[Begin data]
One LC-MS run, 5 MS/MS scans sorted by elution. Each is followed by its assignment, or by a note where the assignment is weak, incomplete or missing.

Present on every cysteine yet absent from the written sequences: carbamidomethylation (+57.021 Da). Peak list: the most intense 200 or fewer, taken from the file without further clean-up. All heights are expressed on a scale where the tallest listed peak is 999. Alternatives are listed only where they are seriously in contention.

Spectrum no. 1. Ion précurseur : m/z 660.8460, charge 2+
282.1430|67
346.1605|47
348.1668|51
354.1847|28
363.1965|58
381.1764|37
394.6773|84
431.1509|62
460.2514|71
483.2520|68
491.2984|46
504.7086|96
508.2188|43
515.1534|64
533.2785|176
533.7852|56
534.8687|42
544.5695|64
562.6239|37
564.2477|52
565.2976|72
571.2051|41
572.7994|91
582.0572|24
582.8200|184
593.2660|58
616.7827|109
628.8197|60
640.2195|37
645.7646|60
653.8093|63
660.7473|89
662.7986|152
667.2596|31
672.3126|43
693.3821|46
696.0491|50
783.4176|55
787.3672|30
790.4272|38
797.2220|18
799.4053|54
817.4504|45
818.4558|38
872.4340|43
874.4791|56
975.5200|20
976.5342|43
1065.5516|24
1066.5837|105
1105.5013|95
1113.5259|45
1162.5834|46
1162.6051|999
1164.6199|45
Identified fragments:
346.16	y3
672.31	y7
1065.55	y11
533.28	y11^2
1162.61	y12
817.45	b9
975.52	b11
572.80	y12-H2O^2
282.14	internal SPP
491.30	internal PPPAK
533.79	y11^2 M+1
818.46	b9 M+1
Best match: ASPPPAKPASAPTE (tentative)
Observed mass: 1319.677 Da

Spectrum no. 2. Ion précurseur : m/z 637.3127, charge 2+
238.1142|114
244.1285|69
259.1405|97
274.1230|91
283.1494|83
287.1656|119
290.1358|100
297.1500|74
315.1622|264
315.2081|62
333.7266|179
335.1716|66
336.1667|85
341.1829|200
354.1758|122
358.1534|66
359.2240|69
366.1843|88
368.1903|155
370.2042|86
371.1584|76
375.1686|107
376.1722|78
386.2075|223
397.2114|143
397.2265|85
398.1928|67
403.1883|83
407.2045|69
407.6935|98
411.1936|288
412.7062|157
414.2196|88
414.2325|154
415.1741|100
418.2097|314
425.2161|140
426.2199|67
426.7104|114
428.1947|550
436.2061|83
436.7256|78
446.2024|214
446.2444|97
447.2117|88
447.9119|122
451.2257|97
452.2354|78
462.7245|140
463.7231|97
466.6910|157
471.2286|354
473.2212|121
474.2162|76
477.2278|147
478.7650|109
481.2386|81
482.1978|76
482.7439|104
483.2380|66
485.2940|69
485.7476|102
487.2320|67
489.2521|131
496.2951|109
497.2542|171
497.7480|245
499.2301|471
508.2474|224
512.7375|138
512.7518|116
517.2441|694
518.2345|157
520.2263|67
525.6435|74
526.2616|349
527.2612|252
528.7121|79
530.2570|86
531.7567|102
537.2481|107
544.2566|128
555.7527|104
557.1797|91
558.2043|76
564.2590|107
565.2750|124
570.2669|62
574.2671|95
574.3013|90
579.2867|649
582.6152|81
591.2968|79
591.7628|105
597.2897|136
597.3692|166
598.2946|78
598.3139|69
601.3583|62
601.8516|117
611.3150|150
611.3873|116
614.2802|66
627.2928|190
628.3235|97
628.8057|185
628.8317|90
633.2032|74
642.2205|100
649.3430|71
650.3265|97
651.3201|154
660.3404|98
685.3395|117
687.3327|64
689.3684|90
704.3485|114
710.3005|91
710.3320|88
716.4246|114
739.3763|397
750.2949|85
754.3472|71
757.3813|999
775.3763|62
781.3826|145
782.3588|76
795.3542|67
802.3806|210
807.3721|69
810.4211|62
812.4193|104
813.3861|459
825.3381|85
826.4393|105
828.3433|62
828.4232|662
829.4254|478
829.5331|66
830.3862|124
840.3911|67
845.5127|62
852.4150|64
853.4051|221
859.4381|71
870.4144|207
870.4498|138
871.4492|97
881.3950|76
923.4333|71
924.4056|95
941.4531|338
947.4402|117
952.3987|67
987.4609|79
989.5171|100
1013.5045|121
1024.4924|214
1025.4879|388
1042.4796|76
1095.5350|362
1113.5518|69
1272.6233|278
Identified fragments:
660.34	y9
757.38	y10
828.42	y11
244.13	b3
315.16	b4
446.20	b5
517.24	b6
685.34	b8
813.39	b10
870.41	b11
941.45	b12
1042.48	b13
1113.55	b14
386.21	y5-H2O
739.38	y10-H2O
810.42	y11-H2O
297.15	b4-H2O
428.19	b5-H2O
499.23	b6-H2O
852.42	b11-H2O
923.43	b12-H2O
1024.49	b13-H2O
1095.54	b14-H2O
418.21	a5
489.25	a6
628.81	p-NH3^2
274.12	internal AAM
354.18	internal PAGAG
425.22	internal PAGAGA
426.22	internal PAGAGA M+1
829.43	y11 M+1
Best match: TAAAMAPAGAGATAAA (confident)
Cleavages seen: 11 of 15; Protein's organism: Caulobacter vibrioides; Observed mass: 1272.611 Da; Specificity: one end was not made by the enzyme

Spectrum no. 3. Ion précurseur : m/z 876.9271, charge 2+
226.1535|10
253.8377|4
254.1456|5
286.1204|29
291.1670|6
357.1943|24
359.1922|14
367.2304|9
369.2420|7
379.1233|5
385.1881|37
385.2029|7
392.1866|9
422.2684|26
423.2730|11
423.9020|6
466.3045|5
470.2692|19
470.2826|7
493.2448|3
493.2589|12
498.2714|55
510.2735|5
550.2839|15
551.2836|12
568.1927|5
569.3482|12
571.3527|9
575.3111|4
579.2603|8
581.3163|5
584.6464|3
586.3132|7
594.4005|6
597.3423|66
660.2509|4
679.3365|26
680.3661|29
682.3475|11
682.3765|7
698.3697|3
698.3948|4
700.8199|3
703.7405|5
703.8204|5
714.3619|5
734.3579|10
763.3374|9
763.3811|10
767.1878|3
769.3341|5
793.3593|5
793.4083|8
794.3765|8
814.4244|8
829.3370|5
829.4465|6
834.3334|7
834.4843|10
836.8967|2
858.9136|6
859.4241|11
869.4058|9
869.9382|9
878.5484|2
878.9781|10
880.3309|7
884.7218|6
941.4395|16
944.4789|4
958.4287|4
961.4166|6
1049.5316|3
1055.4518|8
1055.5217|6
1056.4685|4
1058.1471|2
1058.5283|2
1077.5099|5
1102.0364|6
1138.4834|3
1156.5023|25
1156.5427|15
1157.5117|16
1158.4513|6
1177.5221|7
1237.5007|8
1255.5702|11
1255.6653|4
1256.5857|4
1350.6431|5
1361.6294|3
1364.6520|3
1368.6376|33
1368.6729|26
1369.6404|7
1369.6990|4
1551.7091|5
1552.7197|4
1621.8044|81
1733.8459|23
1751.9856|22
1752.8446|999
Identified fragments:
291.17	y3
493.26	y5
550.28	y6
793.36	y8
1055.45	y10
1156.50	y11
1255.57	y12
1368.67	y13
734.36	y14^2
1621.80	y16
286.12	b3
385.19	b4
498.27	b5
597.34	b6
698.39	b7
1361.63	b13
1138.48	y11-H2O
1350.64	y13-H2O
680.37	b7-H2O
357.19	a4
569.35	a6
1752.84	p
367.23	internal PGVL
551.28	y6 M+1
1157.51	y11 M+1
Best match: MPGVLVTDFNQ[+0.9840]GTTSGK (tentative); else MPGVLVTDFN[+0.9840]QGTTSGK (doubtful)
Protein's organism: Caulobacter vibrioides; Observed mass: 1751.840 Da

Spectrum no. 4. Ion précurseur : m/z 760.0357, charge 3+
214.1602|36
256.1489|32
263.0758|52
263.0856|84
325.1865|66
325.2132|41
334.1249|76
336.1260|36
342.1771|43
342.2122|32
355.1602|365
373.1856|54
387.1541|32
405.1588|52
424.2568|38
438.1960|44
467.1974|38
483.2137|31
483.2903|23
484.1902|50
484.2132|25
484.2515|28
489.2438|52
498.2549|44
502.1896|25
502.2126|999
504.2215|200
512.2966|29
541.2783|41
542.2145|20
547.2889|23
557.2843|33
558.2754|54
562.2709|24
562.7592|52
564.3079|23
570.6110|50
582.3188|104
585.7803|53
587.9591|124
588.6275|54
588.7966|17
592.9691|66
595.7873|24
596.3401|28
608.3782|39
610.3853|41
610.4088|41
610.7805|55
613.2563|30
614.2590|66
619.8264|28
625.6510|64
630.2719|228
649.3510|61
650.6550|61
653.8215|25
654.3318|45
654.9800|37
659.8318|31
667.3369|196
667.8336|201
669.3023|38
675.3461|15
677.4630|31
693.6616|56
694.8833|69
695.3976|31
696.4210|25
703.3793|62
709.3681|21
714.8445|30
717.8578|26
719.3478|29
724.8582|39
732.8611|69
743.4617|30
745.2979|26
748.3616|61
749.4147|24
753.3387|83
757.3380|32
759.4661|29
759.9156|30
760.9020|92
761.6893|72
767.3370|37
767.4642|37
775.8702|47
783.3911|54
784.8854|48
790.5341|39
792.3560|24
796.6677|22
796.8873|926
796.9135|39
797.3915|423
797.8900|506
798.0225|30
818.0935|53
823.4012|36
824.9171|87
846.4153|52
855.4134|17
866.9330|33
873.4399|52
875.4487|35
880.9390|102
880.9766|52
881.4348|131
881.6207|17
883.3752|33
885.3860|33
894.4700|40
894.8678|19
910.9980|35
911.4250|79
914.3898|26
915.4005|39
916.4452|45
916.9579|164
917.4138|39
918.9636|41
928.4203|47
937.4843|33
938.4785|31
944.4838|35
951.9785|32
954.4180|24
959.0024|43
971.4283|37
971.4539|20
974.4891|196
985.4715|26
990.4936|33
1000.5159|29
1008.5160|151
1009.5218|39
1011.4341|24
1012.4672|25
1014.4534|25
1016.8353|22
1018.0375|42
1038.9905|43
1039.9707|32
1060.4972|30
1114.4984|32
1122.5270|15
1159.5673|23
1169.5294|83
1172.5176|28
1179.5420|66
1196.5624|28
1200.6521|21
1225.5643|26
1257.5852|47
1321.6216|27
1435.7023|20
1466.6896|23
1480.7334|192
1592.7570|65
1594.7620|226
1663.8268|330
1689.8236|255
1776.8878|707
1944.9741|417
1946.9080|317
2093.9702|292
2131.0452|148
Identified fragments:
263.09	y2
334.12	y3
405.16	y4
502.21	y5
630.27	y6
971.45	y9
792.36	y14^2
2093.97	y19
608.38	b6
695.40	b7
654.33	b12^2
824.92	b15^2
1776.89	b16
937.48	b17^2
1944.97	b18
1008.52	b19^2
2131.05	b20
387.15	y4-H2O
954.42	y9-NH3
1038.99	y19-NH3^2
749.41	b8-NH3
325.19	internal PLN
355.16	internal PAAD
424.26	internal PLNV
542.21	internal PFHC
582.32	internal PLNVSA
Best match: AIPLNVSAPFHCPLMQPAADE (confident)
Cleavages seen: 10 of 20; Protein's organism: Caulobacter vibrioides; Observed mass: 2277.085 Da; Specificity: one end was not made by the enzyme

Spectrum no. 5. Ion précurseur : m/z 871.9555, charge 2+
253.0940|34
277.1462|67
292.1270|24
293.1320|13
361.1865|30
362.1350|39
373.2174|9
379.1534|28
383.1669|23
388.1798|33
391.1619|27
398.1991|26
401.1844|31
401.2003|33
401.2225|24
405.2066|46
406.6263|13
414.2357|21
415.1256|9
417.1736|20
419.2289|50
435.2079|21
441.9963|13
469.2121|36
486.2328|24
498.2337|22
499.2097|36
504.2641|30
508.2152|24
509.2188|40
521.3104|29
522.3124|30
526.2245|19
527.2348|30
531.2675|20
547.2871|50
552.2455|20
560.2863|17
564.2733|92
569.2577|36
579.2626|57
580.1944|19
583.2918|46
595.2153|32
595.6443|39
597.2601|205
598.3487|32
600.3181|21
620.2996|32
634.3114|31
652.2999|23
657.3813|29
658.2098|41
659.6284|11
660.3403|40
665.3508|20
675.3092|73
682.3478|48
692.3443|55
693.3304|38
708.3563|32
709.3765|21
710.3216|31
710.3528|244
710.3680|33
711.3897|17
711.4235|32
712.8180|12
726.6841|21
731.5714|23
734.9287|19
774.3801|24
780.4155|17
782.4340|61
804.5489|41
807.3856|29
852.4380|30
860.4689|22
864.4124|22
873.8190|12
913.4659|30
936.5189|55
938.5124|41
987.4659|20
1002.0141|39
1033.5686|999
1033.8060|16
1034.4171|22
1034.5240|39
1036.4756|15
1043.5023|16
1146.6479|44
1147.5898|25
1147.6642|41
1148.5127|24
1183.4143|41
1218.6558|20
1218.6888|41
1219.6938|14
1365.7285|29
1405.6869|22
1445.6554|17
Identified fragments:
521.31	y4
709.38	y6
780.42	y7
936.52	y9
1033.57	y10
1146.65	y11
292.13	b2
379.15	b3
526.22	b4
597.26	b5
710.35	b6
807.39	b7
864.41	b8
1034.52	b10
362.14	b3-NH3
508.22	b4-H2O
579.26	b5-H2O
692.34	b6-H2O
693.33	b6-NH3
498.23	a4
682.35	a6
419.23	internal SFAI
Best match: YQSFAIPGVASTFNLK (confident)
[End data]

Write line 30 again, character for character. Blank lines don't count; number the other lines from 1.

616.7827|109